United Way of Clallam County recently announced grants totaling $95,000 to the following agencies in the second year of the Great Beginnings Early Learning Initiative: Crescent Pre-School Cooperative, First Step Family SupportCenter, Lutheran Community Services NW/Parent Line,Parenting Matters Foundation, Serenity House of Clallam County and Reach Out and Read WA.
Jody Moss, UWCC executive director, said, “We believe that United Way’s Great Beginnings programs are the most important investments we can make in our children’s futures and in our communities’ future economic development.”
• Crescent Pre-School Cooperative in Joyce received $5,000 to support the pre-school program and provide scholarships for six students to attend the program.
• Serenity House of Clallam County received $4,280 to provide parenting classes for families in its child care programs.
• First Step Family Support Center in Port Angeles and Parenting Matters in Sequim received $14,807 and $30,300 respectively to provide six parenting classes in Sequim, Port Angeles, Forks, La Push and Neah Bay.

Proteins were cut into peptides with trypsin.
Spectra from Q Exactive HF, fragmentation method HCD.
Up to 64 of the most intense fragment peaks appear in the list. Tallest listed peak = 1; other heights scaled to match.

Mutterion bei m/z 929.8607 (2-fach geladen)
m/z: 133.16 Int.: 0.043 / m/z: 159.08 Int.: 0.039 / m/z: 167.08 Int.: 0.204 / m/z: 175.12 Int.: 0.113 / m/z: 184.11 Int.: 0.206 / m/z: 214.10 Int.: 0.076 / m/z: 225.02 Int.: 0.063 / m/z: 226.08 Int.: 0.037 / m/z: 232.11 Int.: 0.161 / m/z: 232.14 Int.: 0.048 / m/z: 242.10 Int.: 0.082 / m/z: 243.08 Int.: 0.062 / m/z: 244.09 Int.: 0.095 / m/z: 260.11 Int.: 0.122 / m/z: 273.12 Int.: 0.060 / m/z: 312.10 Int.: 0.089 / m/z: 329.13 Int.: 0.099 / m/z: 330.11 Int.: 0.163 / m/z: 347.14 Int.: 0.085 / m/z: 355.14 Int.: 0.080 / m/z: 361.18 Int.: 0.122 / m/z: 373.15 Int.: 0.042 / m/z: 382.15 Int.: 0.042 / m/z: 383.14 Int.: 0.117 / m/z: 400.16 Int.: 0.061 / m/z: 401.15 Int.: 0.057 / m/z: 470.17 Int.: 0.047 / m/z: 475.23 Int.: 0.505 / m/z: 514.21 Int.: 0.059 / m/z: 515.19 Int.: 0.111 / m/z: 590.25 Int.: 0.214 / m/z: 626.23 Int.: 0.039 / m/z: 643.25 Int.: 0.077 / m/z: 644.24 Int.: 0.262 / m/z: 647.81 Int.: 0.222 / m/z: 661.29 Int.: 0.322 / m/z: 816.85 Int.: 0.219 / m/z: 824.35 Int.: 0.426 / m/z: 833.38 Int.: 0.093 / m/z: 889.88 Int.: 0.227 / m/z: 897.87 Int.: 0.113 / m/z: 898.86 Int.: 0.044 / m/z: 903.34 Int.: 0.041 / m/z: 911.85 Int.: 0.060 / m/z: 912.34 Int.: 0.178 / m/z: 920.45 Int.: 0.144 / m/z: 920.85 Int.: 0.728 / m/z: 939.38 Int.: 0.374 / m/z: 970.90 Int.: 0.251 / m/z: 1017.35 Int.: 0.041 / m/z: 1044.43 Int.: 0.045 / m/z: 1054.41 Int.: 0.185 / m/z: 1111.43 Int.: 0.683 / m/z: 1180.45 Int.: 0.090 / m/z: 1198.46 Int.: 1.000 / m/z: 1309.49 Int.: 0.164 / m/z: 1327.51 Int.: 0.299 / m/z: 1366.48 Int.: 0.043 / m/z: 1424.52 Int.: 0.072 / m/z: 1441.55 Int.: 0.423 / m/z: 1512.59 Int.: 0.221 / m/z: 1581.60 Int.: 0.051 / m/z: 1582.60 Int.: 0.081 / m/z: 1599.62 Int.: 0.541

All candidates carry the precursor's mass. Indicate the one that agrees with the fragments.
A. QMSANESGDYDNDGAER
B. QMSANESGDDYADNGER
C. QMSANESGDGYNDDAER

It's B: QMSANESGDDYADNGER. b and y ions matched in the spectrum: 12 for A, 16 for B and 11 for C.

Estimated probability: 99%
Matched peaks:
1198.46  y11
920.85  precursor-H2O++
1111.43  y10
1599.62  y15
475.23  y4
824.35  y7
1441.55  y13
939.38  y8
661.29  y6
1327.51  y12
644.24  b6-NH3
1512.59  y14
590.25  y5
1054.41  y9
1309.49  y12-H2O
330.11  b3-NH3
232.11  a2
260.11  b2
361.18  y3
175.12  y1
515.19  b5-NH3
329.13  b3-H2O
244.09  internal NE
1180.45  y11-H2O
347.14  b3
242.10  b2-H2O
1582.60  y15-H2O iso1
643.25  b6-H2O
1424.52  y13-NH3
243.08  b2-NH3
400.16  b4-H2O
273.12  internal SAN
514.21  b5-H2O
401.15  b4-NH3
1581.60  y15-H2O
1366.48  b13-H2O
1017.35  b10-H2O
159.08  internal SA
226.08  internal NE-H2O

• Lutheran Community Services NW/Parent Line was awarded $9,600 to conduct a series of Play and Learn classes in Sequim and in Clallam Bay.
In addition, a separate $15,000 grant was awarded to Parent Line to provide screening for children between 18-36 months of age for social, emotional, behavioral and developmental matters and to provide information to parents and caregivers on access to a broad variety of parenting resources.
• Reach Out and Read, WA received $9,000 from United Way to maintain and enhance their services at the Peninsula Children’s Clinic in Port Angeles and the Bogachiel Clinic in Forks.
Reach Out and Read is a parenting education program partnering with doctors to give books to families, and encouraging families to read together at home.
• UWCC also will help fund the Parenting Matters Foundation through a separate $8,220 grant funding the First Teacher Newsletter, a publication with diverse articles for parents and other caregivers that reaches approximately 80 percent of families with young children across the county.